The most critical component for a successful garden is healthy soil.Â
With enough organic matter and care, the majority of the soils in the Castle Valley region will support a productive garden.Â
This holds especially true if the soil is new to gardening, pointed out Utah State University Extension horticulturist Jerry Goodspeed.
But areas that have been gardened for years can also be improved by adding organic matter to the soil.Â
Compost is an excellent soil amendment, continued the USU Extension horticulturist.
Compost can come in the form of manure, leaves, animal bedding and other organic materials.Â
Goodspeed recommended that Carbon County residents consider several gardening tips.
The suggestions include:Â
â¢Starting the gardening process by applying two or more inches of compost to the soil and working the material into the ground.Â
In addition, people should incorporate an all-purpose fertilizer at the same time as applying the compost to ensure enough nutrients for the young plants, advised the USU Extension horticulturist.Â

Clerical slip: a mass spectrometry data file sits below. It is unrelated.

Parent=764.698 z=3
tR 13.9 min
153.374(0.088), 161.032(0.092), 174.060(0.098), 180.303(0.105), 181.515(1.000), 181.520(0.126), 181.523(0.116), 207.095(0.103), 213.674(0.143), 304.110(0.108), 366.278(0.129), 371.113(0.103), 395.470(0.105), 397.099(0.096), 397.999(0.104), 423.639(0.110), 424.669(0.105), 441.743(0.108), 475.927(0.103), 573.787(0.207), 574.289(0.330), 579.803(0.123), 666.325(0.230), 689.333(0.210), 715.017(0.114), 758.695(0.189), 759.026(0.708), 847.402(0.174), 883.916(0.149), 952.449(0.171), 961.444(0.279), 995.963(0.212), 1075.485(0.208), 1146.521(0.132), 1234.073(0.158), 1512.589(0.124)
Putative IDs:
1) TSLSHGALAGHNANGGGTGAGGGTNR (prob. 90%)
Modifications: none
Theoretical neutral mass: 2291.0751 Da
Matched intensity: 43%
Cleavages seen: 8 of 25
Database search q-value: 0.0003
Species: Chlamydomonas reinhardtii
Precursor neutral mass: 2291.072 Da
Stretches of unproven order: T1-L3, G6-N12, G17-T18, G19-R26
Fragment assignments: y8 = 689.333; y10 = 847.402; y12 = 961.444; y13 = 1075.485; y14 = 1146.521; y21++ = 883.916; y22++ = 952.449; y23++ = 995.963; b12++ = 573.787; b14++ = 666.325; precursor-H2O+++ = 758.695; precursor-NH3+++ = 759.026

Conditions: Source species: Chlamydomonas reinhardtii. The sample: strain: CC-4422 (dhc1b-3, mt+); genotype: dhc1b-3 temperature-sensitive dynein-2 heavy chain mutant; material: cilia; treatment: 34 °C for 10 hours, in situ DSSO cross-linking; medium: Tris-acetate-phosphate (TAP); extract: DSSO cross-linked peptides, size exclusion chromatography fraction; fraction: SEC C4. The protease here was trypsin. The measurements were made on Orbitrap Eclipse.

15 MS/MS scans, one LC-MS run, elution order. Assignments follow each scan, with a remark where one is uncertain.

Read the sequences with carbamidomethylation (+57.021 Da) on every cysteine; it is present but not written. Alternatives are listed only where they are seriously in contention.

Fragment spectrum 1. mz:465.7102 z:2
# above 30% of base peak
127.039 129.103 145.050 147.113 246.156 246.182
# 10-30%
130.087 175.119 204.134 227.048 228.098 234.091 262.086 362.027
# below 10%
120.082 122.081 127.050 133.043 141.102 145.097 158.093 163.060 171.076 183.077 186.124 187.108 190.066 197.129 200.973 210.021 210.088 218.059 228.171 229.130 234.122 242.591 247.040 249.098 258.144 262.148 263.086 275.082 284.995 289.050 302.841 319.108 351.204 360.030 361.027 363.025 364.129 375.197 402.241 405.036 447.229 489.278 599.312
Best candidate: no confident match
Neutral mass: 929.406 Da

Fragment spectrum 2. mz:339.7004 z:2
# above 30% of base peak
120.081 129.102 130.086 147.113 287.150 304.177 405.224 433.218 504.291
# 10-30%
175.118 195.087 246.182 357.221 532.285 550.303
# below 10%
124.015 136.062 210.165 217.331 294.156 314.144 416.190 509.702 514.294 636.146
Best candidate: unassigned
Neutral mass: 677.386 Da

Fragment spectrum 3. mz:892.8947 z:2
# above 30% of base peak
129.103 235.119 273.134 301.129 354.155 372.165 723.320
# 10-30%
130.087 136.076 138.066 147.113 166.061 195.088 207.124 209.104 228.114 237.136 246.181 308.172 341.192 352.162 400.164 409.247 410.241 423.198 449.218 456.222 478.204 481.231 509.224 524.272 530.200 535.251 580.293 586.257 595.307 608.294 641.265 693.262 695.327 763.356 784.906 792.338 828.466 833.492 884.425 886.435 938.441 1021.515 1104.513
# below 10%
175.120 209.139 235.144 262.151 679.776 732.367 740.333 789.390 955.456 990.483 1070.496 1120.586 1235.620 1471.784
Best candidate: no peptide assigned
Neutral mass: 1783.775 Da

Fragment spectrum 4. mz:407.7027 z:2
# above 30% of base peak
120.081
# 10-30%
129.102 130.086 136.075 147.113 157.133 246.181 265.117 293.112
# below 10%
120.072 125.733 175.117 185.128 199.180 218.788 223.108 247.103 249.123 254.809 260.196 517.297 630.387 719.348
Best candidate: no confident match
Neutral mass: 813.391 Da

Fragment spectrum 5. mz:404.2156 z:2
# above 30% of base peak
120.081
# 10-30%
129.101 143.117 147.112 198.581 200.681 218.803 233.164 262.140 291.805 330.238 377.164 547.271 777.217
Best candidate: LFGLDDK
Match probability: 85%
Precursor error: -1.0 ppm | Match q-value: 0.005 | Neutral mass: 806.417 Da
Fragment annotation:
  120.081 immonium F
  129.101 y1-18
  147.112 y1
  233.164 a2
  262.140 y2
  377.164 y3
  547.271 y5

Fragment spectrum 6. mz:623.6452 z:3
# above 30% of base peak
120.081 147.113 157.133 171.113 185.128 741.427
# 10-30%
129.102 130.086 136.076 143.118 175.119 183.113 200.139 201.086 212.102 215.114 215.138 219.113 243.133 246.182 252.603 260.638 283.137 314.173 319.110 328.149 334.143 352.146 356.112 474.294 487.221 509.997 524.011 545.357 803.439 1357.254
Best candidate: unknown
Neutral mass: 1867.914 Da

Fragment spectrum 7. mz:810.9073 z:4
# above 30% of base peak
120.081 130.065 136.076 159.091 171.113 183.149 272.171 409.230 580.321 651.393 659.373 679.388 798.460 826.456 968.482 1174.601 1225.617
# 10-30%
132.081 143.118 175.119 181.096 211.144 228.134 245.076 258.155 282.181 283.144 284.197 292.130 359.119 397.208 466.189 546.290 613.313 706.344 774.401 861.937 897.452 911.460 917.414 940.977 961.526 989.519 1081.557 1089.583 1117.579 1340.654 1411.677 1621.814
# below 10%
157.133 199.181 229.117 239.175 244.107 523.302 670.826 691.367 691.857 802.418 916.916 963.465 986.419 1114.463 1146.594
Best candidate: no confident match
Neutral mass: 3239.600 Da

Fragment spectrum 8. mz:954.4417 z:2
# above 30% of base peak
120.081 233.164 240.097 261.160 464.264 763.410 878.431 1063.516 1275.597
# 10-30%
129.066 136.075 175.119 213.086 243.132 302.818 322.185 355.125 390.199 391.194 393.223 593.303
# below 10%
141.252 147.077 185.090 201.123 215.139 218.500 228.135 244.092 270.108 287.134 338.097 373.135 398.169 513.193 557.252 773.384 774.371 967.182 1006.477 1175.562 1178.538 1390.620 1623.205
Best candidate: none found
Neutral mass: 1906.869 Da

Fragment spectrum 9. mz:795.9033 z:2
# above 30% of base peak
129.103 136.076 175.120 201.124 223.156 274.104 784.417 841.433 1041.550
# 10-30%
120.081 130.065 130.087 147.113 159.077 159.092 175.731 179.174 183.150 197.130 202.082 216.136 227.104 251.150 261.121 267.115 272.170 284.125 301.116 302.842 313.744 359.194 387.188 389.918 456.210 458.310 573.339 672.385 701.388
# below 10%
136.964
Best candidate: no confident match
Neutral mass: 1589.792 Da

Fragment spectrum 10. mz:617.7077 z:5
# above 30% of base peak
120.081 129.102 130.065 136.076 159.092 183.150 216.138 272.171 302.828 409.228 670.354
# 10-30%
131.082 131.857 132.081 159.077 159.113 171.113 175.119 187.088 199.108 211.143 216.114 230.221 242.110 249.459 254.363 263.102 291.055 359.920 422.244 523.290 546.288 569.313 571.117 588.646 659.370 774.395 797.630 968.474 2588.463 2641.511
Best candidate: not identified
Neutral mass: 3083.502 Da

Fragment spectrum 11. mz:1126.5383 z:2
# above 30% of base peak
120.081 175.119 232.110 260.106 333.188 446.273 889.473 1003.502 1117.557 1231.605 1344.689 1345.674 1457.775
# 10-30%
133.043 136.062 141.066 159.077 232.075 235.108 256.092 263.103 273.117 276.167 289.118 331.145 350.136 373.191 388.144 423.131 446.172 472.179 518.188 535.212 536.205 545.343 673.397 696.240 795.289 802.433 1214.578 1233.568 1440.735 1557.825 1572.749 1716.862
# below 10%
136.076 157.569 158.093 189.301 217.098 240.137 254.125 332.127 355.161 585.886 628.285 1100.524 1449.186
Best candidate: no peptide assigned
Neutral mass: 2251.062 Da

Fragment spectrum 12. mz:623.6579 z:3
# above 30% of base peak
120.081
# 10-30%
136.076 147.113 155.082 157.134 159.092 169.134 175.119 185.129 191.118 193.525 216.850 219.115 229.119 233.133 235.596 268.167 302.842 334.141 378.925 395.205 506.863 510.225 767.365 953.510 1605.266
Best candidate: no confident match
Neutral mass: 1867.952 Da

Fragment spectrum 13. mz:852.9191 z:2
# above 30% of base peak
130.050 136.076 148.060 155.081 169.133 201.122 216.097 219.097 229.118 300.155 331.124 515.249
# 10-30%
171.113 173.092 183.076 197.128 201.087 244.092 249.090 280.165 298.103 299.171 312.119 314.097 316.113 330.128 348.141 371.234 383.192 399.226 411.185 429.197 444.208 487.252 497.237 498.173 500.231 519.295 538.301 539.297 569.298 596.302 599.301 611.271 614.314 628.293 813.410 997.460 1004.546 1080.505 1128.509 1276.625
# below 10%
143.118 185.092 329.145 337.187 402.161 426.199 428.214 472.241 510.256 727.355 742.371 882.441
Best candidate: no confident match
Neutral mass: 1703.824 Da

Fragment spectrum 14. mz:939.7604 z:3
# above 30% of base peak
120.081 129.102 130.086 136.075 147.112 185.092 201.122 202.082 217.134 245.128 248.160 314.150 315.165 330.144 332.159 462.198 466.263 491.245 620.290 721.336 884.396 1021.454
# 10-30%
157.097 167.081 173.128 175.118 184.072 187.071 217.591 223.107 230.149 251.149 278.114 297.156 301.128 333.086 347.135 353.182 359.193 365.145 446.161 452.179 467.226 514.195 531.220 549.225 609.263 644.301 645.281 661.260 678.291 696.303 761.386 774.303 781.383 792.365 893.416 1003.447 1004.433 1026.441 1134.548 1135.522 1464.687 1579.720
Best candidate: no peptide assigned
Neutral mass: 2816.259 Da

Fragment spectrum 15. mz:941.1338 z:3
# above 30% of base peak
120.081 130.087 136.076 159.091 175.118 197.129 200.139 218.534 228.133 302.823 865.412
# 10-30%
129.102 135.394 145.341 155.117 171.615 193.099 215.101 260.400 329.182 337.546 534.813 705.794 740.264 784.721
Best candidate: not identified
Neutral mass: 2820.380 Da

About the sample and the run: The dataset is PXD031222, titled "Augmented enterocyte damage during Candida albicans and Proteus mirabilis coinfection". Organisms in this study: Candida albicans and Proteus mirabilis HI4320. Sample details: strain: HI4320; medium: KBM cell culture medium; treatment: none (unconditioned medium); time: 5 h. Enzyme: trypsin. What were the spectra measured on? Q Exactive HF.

Most compost has nutritional value, but it may not be enough to support early spring growth.
â¢When tilling organic material into the soil, people should keep in mind that the purpose is to work it in, not pulverize the dirt into a fine dust.
Most soils only require one to two passes with a roto-tiller, noted the USU Extension horticulturist.Â It is important to leave structure or small aggregates in the soil.
â¢Once the soil is tilled, people should create wide, loose raised beds.Â
The first step of the process involves digging small paths, about one-foot wide, between the growing beds in the garden.
The second and final step of the process involves iincorporating the soil from the paths into the raised beds on each side, explained Goodspeed.Â
Creating loose raised beds will help the vegetable growing area stay loose and prevents compaction from foot traffic.
It will also allow the soil to warm earlier and make weeding the garden easier.
Constructing the recommended type of raised bed doesn't cost anything to construct, added Goodspeed.
All it takes is a little sweat and time.
It also makes it easy to work the soil in the fall after the garden has frozen.
People may simply run a tiller through the garden to work dead plant materials back into the soil, explained the USU Extension horticulturist.Â
Spending the time and energy to create healthy soil will reward residents with a productive vegetable garden, concluded Goodspeed.